A new therapy for cystic fibrosis can now improve a patient’s breathing and target the genetic cause of the debilitating disease. This lifelong disease affects about 70,000 children and adults worldwide and 30,000 in the United States.
Although it seemed impossible 20 years ago that a small molecule could correct a malfunctioning protein, this scenario became possible after Trikafta, a new drug manufactured by Vertex Pharmaceuticals to treat cystic fibrosis (CF) was approved by the U.S. Food and Drug Adminstrationistration on October 21, 2019, for a large percentage of CF patients.
Living With CF
Cystic Fibrosis is an incurable inherited disorder that damages many organs. It causes thick, sticky mucus in the lungs and digestive system and plugs up the body's passageways, tubes, and ducts rather than lubricating them.
Children with CF have delayed development and slow growth, including delayed puberty. The varied symptoms include coughing, recurring lung infections, and problems gaining healthy body weight.
Those with the condition might experience abdominal pain, chronic coughing with blood or phlegm, and gastrointestinal issues, such as heartburn or diarrhea.
Respiratory ailments like wheezing, sinusitis, or shortness of breath are common. Additionally, most people with CF also feel exhausted most of the time, finding exercise almost impossible to do. Because of their chronic fatigue, they are also more accident-prone.
Treatments focus on easing uncomfortable symptoms and reducing the risk of more serious complications. Consequently, those with the condition often use sodium chloride for supportive care and pneumococcal vaccine for preventative care. Furthermore, people with CF habitually rely on cough medicines, penicillin antibiotics, other types of antibiotics, as well as dietary supplements to manage their recurring ill-health.
Besides working with a primary care provider, a CF patient will see several specialists when their symptoms exacerbate. For instance, they might see a respiratory therapist, a medical geneticist, a pediatrician, a nutritionist, a physical therapist, a gastroenterologist, or a pulmonologist.
Finding the Needle in A Haystack
A Washington Post health article, reports how the director of the National Institutes of Health, Francis Collins, was overjoyed at hearing about the medical breakthrough.
Collins discovered the gene responsible for cystic fibrosis in 1989. This discovery gave scientists a vital clue on where to look for the misfolded protein that failed to keep the right balance of salt and water in the fluids of the lungs.
Trikafta belongs to a therapeutic group called CFTR modulators that affect the CFTR (cystic fibrosis transmembrane conductance regulator) gene. Essentially, these modulators restore normal functioning of the mutant CFTR gene called the F508del.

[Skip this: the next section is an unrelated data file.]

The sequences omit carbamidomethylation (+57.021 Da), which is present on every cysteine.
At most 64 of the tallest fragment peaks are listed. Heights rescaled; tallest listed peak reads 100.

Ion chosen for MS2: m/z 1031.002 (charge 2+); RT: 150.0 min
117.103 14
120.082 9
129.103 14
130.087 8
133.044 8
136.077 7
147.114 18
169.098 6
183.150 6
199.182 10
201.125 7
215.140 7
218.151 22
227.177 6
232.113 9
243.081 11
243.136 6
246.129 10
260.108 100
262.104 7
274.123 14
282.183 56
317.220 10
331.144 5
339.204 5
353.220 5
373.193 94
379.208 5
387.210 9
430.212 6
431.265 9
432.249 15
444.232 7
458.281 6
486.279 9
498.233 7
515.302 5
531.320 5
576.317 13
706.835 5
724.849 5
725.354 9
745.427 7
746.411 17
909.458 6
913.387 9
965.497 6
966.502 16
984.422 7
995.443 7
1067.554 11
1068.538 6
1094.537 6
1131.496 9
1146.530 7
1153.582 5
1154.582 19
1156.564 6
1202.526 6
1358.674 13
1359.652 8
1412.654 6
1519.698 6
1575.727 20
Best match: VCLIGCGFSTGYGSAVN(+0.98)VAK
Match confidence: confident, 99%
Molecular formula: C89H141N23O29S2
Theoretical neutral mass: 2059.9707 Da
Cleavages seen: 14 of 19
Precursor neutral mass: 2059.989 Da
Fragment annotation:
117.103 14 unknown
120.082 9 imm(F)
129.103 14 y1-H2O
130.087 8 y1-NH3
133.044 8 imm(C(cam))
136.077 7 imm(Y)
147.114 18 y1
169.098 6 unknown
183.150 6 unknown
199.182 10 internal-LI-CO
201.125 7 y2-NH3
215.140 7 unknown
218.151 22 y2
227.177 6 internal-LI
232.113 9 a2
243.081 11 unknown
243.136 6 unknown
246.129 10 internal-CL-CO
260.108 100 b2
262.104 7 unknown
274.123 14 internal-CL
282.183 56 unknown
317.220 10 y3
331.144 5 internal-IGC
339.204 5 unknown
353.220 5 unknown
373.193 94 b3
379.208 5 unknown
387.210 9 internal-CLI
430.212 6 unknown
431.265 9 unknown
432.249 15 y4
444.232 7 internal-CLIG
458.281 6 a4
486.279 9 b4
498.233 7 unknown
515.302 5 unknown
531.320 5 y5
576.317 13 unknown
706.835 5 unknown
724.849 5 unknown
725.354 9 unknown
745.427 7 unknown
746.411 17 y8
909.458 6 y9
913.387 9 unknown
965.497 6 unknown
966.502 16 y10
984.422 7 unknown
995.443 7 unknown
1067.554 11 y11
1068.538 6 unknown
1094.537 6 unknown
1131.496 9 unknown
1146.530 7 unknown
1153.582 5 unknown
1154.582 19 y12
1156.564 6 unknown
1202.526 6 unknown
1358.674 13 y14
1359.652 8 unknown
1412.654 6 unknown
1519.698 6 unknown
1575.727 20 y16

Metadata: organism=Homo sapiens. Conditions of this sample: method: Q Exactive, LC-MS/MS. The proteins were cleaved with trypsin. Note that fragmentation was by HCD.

Trikafta is a combination of three drugs — tezacaftor, ivacaftor, and elexacaftor, and it costs $311,000 a year.
Vertex Pharmaceuticals also manufactures three other CFTR modulators, such as Kalydeco, Orkambi, and Symdeko but none of these have been as revolutionary as Trikafta. This is because 90% of people who have cystic fibrosis have a single F508del mutation copy — and Trikafta works well for this population.
In an interview with Cystic Fibrosis News Today, Jeffrey Leiden, the chairman, president and CEO of Vertex Pharmaceuticals described how the idea of treating the F508del mutation in the CFTR gene was once dismissed as ludicrous. “No one thought that was possible,” he said. “People laughed at that at the beginning.”
“Dare to Dream”
After Francis Collins discovered the gene that caused CF in 1989, he wrote a celebratory song, "Dare to Dream.” Collins now plans to sing it at a cystic fibrosis community celebration with 3,000 other people.
Although he had identified the gene, other essential molecular biological discoveries remained elusive, and it would take a few more decades for a treatment option to become available.
Medical Breakthrough Promises New Hope
In earlier decades, people with the disease had a poor quality of life, but with modern improvements in newborn screenings, diagnosis, treatment, and daily care, those with CF can now attend a school or go to work at a job. Longevity has also improved. On average, people with CF live into their thirties, with some living into their forties and fifties.
Those with CF endure a variety of physical, emotional, social, mental, and spiritual challenges. Physically, they may have headaches, upset stomachs, back pain, and insomnia. Emotionally, they may feel frustrated, depressed, and anxious; socially, they may feel isolated, finding it difficult to enjoy social diversions and activities; mentally, they may suffer from confusion, a low attention span, and forgetfulness; and spiritually, they may undergo an existential crisis, feeling alienated, helpless, and hopeless.
This entire scenario is now set to change with the new medical treatment now available for 90% of those who have the condition.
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